If that is the case – then what we say to each other does not matter, and has no consequence when it comes to truth or significance.


What does this mean? Well, my friend is kidding himself about subjective meaning for his life. He doesn’t even manage subjective meaning for his thoughts!


YET – if there IS objective meaning and purpose, and a God who has constructed reality to make it so? Well, that’s a whole different thing! Then, a human being’s words DO matter, because they either point towards or away from that ultimate, objective reality that created us. They either help us to get closer to it, or further away. They help or hinder. Words become more than just physical motions and sounds. They become pointers to the objectively real.


If something in the Universe ultimately matters, then we can do science, we can understand morality, and art moves us for a reason.


How interesting that everyone talks as if their words matter, and their thoughts are significant. Perhaps this fact about how we speak – and the assumptions we make about the importance of our words and thoughts – undermines the whole enterprise of atheism and shows it to be self-refuting? Because unless there is a God … our lives are meaningless. But if there is nothing but physical matter – whatever I believe about anything (God included) doesn’t matter and isn’t true or false. So atheism becomes a self-refuting and pointless exercise.

That doesn’t sound like the world we actually live in…

[1] C. S. Lewis, Is Theology Poetry?, The Weight of Glory, (New York: Harper One), 139.

“Evolution” Doesn’t Get You To Human Morality

Over the weekend, I represented my university – BIOLA – at the Unbelievable Conference in London. It was so great to promote their MA programs in Christian Apologetics and Science and Religion to attendees.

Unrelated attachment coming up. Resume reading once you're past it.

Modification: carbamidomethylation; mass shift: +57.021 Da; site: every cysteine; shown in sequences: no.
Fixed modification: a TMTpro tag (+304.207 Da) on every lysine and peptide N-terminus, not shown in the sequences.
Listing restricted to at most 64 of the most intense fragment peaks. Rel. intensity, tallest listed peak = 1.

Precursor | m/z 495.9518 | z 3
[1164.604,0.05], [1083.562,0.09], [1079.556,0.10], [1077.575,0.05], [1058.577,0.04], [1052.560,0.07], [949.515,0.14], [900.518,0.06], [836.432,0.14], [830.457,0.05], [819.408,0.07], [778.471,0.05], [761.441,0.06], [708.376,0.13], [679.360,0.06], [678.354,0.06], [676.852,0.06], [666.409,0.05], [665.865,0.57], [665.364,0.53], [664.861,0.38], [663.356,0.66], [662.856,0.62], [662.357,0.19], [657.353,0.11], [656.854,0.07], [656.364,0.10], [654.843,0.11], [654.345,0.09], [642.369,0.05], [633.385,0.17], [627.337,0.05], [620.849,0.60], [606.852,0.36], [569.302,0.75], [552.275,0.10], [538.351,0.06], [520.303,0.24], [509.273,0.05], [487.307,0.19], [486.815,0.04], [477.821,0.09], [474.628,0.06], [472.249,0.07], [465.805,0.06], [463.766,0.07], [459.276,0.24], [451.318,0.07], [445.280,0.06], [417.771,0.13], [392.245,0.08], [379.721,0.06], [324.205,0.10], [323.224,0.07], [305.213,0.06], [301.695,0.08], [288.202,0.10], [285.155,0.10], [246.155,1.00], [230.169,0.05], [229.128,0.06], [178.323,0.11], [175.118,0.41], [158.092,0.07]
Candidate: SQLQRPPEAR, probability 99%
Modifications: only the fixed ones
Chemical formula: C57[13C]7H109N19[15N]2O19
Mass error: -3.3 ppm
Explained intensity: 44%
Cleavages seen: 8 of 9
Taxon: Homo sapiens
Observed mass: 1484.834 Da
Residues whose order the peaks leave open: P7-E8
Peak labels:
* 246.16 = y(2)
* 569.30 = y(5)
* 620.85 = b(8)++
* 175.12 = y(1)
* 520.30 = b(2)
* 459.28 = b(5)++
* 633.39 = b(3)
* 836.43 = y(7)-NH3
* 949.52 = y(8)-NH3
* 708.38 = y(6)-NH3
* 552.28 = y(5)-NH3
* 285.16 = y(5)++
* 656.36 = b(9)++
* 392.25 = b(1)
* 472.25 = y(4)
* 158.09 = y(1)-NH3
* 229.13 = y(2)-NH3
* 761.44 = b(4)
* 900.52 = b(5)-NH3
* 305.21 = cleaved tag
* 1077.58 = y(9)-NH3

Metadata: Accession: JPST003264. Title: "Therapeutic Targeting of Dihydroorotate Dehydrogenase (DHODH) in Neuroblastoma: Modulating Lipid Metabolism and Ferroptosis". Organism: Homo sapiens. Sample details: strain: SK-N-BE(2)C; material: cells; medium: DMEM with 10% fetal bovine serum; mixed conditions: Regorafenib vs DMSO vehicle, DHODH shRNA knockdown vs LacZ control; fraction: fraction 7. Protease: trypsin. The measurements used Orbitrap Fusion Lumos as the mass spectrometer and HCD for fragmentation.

One chap spoke to me at the stand, and confessed that he was wrestling with the moral argument for God. I pointed out that these arguments didn’t get you all the way to Christianity…tho they do point to a form of ethical monotheism.

I asked with his problem was. He explained that, he feels evolutionary arguments seem sufficient to justify moral behaviour. So where does that leave God? After all, surely moral actions are ones that preserve the species. And those species who are NOT moral, won’t survive. So species that survive…are moral species.

First – if we are just physical beings, then morality is an illusion. There is no right and wrong, we just have physical brain compositions that may differ from other people…but that’s okay. He responded, “That’s not what I’m saying.” But – I think it is. As soon as you allow for an evolutionary type of explanation for human beings, you cut God out of the picture right away. Evolution is about chance and necessity, it is an unguided process. And not even God can guide an unguided process – that idea makes no logical sense to me.

Second – you can’t really get a hard ought from evolution. When people express moral statements, they do so with force. A moral “ought” isn’t just someone’s opinion. They state it as a demand, not a suggestion. He disagreed with me that evolutionary arguments don’t account for this. But – to my thinking – you need a Moral Law, not a social convention or accepted behaviour, to account for this ought. You also need a personal source to this Moral Law before whom we feel guilty when we inevitably break the law and justify ourselves for doing so.

He wasn’t convinced.

But there are two more problems here.

Three – why is it right for a species to survive? Why is this morally preferable over death? If the fittest must survive, this suggest an element of competition between individuals. Rabid self-interest. What does it benefit me for the species to survive? Perhaps my survival is tied to the species’ survival? Yes – but why is it morally preferable for my people to survive and not die out?